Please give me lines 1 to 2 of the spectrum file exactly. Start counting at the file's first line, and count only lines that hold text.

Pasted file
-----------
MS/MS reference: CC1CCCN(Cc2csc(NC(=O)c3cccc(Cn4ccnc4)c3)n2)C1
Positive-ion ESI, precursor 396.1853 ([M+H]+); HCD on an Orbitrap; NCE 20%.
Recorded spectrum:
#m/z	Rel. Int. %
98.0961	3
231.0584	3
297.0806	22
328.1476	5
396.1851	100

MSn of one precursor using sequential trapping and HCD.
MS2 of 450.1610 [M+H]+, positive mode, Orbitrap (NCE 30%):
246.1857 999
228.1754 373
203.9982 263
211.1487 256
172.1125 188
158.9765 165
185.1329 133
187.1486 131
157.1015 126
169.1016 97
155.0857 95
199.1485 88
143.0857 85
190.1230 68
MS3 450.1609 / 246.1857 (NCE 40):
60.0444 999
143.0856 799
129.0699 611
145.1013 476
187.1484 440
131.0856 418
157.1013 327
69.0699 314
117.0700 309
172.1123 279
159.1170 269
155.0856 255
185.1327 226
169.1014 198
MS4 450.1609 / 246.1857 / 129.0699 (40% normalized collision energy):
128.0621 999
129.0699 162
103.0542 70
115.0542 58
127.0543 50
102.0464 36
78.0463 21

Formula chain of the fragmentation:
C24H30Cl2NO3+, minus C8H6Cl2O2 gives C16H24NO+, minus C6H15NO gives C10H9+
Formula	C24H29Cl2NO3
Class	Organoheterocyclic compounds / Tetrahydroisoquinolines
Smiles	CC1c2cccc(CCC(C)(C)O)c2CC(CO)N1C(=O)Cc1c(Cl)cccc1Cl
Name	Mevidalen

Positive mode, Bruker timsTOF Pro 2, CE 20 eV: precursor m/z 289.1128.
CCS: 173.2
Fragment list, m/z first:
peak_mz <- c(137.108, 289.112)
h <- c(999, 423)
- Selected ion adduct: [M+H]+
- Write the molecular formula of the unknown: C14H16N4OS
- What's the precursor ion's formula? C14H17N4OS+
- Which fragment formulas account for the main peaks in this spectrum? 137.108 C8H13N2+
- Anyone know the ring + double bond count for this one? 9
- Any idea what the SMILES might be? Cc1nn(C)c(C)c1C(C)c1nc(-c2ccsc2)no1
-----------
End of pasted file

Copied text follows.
MS/MS reference: CC1CCCN(Cc2csc(NC(=O)c3cccc(Cn4ccnc4)c3)n2)C1
Positive-ion ESI, precursor 396.1853 ([M+H]+); HCD on an Orbitrap; NCE 20%.